Ordinarily, if a benefit is conferred with the intention of charging therefor, the circumstances preclude the recipient from subsequently claiming with reason that he believed that no compensation was expected. Occasionally, however, a benefit so conferred may be accepted in the reasonable belief, either that it is a gift, or that for some other reason payment will not be required. To take a simple example, let it be supposed that A sends a barrel of apples to B, reasonably expecting, as a result of their previous course of dealing, that B will return the goods if he does not wish to purchase them; but B, as a result of misinformation to the effect that A is giving a barrel of apples to each of his customers, accepts the goods in the belief, reasonable under the circumstances, that compensation is not expected. In such a case the acceptance of the benefit cannot be said to evince an intent to contract, and consequently imposes upon the recipient no contract obligation. But the benefit has been conferred in misreliance upon a supposed contract, and the question arises - Is there a quasi contractual obligation to make restitution? Is the retention of the benefit unjust ? If the benefit may be returned in specie, it is. If the benefit may not be returned in specie, the answer must depend upon the result of a further inquiry - Did that which the conferee received, or, in the case of money, its application, save him from the expenditure of money, or the assumption of pecuniary obligation? If it did, a failure to make restitution would be a distinct injustice, and to refuse to enforce it would be to permit the recipient of the benefit to profit by the conferrer's mistake. If it did not, there is no injustice in a refusal to make restitution. To compel restitution would be merely to shift the burden of a misunder-standing from the shoulders of one innocent man to those of another.

1 1857, 27 L. J. Exch. 117; s. c. 2 Hurl. & N. 564.

2 "Quasi-Contracts," p. 360. The italics are the present author's. 3 See Professor Costigan's article, 7 Columbia Law Rev. 32, 42.

Whether or not, in a given case, the defendant has been saved from the expenditure of money or the assumption of obligation, may be a difficult question. But the plaintiff should be given the benefit of a doubt. In other words, proof that the defendant reasonably believed that no compensation was expected, together with proof that restitution in specie cannot be made, constitutes no defense to the charge of unjust enrichment. It must further appear that the receipt of the benefit did not save him from the expenditure of money or the assumption of obligation. Consequently, where there is room for the supposition that the defendant might either have accepted the plaintiff's goods or services, or have obtained similar goods or services elsewhere, had he known that he would have to pay for them, there is ground for requiring him to make restitution. Thus, he should be compelled to pay for goods in the nature of necessaries for his family or his business received and consumed by him in the reasonable belief that compensation was not expected. But where the only reasonable inference from the facts proven is that the defendant would not have obtained the goods or services, or similar goods or services, in any event - as, for example, where the goods were of a sort never purchased by him or his family - a case for enforcing restitution is not established.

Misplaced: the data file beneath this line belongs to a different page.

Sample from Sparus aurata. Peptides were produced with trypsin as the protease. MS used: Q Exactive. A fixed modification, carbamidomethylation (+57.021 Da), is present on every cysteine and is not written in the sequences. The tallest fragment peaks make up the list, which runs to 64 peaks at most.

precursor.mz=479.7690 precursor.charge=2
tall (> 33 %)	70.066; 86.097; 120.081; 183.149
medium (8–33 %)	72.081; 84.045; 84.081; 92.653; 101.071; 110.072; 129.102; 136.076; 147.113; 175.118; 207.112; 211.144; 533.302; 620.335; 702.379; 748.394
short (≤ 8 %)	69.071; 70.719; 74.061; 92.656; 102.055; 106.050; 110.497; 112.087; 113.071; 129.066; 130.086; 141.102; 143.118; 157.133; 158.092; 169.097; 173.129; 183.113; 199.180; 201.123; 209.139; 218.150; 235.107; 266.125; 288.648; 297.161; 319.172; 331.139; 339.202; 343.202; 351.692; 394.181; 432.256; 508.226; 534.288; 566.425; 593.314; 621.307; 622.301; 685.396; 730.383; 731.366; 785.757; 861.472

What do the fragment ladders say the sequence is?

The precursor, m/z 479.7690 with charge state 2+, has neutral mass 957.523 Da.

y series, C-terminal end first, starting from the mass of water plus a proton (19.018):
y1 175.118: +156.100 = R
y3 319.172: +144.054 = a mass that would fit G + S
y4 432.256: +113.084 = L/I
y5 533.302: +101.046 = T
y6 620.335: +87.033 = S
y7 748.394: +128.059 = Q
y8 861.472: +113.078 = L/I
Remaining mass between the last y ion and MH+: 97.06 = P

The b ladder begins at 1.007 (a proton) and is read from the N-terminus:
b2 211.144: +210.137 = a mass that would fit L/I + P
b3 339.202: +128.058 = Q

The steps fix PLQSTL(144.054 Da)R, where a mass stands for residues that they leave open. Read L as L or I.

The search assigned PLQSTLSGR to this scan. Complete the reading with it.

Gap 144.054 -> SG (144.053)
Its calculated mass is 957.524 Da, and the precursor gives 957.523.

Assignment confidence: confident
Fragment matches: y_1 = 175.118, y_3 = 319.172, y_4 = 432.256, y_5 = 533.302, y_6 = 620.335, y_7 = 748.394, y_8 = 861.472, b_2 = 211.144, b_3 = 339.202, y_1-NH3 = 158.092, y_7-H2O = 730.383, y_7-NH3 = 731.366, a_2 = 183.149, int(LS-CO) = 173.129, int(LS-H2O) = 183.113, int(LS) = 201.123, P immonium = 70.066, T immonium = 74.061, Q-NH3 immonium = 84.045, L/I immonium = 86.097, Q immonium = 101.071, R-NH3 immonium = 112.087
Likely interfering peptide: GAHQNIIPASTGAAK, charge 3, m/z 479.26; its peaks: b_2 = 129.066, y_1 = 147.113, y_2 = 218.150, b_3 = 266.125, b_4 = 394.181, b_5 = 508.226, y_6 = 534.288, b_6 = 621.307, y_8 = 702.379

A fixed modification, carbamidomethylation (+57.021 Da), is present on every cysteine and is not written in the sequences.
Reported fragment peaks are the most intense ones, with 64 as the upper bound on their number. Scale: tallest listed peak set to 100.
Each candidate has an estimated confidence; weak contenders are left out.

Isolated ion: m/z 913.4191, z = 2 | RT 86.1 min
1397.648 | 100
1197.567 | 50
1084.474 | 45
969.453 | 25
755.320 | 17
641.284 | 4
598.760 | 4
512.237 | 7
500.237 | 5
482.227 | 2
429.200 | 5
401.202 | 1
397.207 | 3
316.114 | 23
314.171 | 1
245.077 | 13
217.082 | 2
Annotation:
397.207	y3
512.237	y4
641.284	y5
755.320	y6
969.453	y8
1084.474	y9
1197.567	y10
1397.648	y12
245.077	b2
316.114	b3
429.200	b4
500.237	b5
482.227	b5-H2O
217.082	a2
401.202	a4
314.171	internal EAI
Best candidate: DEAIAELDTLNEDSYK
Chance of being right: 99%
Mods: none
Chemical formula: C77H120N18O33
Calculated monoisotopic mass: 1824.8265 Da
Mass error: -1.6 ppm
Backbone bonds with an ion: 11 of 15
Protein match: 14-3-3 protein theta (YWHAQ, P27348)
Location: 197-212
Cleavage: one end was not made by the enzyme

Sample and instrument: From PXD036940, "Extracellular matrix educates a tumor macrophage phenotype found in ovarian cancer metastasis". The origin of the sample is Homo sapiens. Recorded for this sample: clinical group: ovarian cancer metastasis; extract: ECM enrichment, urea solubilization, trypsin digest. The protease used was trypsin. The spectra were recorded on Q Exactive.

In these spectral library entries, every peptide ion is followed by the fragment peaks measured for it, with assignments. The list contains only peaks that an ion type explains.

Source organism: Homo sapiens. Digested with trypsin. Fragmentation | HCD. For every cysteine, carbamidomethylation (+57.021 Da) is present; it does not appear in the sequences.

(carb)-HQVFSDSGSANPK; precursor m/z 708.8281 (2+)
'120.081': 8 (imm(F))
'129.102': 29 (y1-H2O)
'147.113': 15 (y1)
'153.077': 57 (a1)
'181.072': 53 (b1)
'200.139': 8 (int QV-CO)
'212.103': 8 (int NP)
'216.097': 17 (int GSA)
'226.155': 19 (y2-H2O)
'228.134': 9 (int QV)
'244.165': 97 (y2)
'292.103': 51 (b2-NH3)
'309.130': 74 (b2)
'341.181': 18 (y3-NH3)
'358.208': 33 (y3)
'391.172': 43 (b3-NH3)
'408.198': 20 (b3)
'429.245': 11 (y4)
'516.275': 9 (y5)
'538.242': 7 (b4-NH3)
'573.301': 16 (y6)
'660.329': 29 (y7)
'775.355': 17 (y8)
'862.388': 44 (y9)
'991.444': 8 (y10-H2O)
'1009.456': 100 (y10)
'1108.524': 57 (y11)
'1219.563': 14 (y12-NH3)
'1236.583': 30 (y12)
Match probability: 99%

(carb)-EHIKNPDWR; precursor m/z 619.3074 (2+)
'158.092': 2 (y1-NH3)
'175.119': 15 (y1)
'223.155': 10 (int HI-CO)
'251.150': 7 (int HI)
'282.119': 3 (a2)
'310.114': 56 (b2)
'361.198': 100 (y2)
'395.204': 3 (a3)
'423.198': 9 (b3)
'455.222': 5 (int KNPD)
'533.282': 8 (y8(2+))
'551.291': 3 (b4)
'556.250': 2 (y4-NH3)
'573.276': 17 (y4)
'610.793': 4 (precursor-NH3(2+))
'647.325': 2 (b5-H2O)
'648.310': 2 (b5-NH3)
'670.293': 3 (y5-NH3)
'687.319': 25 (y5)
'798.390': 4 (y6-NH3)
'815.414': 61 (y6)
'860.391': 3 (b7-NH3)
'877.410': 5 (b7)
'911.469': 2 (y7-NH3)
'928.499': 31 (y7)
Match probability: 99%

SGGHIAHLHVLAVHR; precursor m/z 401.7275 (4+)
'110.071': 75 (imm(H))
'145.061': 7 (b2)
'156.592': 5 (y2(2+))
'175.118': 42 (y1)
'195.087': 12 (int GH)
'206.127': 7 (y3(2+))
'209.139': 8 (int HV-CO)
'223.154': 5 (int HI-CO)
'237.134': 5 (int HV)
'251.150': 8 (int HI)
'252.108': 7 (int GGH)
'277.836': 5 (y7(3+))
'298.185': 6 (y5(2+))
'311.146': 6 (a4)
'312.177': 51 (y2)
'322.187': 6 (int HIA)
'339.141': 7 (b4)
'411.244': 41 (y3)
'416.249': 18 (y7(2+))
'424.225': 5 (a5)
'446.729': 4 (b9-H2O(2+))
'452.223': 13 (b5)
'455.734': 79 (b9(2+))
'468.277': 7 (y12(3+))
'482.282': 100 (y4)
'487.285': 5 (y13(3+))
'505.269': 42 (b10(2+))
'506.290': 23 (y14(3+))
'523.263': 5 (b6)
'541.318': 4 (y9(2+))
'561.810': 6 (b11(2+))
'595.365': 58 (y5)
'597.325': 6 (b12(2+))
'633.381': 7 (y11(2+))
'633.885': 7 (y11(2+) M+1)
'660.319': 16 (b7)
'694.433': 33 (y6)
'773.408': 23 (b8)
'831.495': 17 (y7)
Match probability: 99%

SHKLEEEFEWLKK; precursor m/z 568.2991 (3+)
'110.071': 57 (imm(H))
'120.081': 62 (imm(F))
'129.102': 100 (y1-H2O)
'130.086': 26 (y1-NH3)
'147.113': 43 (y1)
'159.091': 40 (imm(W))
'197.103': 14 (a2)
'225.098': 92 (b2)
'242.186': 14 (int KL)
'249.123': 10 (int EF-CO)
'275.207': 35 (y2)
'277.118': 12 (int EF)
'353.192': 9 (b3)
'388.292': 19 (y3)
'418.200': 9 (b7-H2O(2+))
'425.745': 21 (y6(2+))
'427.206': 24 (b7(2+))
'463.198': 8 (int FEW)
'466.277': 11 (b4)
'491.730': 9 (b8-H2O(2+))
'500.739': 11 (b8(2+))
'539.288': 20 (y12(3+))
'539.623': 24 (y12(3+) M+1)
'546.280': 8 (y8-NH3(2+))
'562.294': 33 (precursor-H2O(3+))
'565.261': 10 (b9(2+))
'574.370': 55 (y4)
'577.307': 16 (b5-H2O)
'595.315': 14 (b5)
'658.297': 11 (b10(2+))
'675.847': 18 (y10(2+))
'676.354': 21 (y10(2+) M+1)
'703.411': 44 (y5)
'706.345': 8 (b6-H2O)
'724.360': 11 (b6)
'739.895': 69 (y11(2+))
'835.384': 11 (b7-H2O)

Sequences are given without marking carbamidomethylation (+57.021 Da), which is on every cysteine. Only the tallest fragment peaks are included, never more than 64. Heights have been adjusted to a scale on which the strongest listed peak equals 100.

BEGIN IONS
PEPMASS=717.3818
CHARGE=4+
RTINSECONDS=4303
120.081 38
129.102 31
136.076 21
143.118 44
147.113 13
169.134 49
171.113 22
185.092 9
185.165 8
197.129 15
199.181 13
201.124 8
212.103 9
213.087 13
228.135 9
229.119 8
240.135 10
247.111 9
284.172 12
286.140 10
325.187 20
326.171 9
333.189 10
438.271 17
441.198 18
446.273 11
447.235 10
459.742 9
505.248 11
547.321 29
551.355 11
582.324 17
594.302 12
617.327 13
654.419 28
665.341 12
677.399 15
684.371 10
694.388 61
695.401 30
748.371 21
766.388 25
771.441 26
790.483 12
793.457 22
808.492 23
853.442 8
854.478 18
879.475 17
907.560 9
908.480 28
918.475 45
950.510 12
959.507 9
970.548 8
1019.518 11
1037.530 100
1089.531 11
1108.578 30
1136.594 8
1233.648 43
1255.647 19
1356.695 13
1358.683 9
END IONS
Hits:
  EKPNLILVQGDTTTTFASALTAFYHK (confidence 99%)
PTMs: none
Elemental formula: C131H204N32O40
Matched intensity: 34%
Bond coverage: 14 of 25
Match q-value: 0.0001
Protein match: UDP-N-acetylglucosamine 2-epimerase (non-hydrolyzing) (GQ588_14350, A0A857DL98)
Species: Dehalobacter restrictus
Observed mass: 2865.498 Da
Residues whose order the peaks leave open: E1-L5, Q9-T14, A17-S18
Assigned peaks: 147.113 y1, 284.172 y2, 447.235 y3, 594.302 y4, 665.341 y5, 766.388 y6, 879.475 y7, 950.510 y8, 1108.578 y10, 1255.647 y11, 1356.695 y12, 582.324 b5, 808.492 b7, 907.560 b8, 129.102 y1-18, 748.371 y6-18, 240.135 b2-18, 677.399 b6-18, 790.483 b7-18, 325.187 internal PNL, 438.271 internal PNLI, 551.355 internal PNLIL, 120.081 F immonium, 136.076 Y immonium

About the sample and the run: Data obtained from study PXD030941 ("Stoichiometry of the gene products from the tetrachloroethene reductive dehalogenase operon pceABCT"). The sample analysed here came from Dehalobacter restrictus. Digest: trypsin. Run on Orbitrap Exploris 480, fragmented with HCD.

Again, in case the benefit consisted of money which has been expended, if it may reasonably be supposed that the conferee might have expended his own money as he expended that which he believed to be a gift, he ought to be compelled to make restitution; but if it clearly appears that he has used the money received from the plaintiff in the purchase of luxuries which otherwise he would not have obtained, restitution should not be enforced.

It may be that the test of the justice or injustice of the defendant's retention of a benefit, above suggested, is impracticable of application; but it would seem to present no greater difficulty than is frequently encountered in determining whether or not, under the circumstances of a particular case, articles furnished to an infant are necessaries.